World War I and the War of Independence

During World War I, some 100,000 soldiers and officers from Estonia were either conscripted or drafted voluntarily to the Russian army. In addition, there were Baltic Germans from Estonia fighting in the German army in 1918.

The battles did not reach Estonia until 1917. In the autumn of 1917, the German army occupied the islands of Saaremaa and Muhu against minimal resistance from the demoralised Russian troops. In February 1918, the Germans occupied the whole of Estonia and drove the Russian troops out. They did not recognise the Republic of Estonia, which had been declared at the same time as the occupation began. In March, Germany and Soviet Russia concluded a peace treaty in Brest‑Litovsk, which marked the end of the war on the Eastern Front.

In November 1918, a revolution broke out in Germany, the Emperor was dethroned and the new German government concluded the Armistice of Compiègne on the Western Front, which put an end to World War I. Germany recognised the Republic of Estonia de facto, pulled its occupation troops out of Estonia and ceded power to the Estonian government.

In spring 1917, the Russian Provisional Government had authorised the formation of national Estonian military units in the Russian army. In early 1918, the units consisted of a division command, four infantry regiments, a cavalry and artillery. The German occupation authorities dissolved these national units. In November 1918, the Estonian government reassembled the Estonian regiments, which together with volunteers formed the basis for the Estonian Armed Forces, established soon thereafter.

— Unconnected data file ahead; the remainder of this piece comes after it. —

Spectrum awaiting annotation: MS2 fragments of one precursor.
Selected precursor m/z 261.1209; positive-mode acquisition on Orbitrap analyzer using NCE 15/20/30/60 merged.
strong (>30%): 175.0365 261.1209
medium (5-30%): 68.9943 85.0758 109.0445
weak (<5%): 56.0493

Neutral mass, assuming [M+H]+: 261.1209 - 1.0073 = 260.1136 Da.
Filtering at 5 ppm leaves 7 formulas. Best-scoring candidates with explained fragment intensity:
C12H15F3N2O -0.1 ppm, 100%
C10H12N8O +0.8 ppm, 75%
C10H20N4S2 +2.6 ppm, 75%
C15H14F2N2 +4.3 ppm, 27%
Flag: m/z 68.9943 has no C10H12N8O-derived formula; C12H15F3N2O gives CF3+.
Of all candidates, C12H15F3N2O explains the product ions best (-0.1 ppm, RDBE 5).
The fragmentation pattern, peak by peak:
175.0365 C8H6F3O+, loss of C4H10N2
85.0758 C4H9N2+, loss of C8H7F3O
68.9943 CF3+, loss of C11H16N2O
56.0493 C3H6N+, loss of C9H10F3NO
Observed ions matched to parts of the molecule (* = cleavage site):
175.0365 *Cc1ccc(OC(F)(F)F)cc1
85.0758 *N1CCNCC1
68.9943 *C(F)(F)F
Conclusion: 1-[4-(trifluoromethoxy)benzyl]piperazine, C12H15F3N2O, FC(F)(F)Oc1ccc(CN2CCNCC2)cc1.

In late November 1918, the Red Army launched its offensive with the aim of reclaiming the former areas of the Russian Empire and invading Europe. The Red Army was met by the Estonian Defence League, which had been assembled in haste. Thus began the War of Independence. The Red Army was forced out of Estonia by early 1919. In February 1920, Soviet Russia and the Republic of Estonia concluded the Peace Treaty of Tartu. In 1921, Estonia became a fully-fledged member of the League of Nations.

The Estonians fighting in the Estonian Defence Forces in the War of Independence were joined by people of other nationalities living in Estonia: Russians, Baltic Germans, Swedes, Jews and Ingrians. Even some women put on soldiers’ uniforms. Estonia received support from the British navy and White Russian troops as well as volunteers from Finland, Sweden and Denmark.

The exhibit depicts the battles held on the fronts of the War of Independence, the weapons, the battleground and war propaganda. The constructed scene features Estonian soldiers and their enemies – a Red Army man and a soldier of the Baltic-German Landeswehr.